When the industry is slow—and even when it isn’t—the best work happens in the classroom, a safe space for architectural experimentation since at least the École des Beaux Arts. The problem is, except for a digitally generated blip in the 1980s, students have been stuck experimenting in a vacuum, changing the system on paper and computer screens, but not in reality. That’s the argument that Monica Ponce de Leon, founder and principal of Office dA, brought to her new job as dean of the University of Michigan’s Taubman College of Architecture and Urban Planning.
Known for work that is both environmentally focused, like the eco-friendly LA gas station, the Helios House, and digitally informed, like the rippling wood GSD offices, Ponce de Leon just completed her first academic year at the school, where she has begun to implement a radical, interdisciplinary approach to architectural education. She spoke with William Bostwick about how new technology and a post-crash global consciousness should change the way we teach.
William Bostwick: What made you want to run an architecture school?
Monica Ponce de Leon: The field of architecture is stagnating—we’re at a crossroads. First, the issue of environmental degradation is really prevalent in other fields, but not in architecture school. We should be leading the conversation, but we’re following. Second, I think we’re entering a second digital revolution. When I started school in the ’80s, everything was done by hand, and when I left it was all digital. It changed the way we design—it enabled all those dramatic geometries of the last 20 years. Now, digital tools are affecting manufacturing. Mill shops use digitally guided tools; classical moldings are cut with lasers or water jets. We should be preparing our students to build with these methods. I hope we don’t repeat the ’80s, arguing whether it’s a good thing or not.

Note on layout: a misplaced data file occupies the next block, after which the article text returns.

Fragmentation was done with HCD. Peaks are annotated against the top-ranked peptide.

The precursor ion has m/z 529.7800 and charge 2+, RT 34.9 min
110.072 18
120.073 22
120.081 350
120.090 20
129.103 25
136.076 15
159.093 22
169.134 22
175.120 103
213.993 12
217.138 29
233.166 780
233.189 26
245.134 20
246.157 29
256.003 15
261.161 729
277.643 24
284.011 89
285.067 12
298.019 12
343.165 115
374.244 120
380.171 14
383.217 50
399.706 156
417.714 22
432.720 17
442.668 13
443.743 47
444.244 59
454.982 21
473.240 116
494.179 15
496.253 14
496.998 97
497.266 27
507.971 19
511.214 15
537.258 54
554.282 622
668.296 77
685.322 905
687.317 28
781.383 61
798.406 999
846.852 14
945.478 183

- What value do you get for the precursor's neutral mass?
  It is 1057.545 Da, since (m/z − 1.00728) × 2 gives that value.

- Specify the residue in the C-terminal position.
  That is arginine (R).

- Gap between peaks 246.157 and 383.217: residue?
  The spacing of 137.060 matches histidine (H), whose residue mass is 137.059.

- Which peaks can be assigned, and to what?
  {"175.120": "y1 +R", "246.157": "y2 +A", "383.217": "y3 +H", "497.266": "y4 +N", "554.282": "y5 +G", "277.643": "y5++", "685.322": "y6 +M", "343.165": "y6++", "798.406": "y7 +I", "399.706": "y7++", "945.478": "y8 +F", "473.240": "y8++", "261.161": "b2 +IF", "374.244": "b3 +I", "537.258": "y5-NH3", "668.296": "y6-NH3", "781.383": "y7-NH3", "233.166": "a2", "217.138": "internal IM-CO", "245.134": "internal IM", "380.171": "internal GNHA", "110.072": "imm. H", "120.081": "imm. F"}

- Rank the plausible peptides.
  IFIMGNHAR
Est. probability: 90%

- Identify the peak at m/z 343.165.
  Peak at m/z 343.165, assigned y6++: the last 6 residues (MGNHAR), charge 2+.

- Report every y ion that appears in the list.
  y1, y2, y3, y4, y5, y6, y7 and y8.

WB: You’re proposing an interdisciplinary program. How does it work?
MPL: Working across disciplines brings together experts from environmental engineering, mechanical engineering, sustainable technology. Take our environmental technology courses. Some of these classes don’t have a single faculty member, but are co-taught. For example, we have paired a pilot studio class with a lecture course in structures.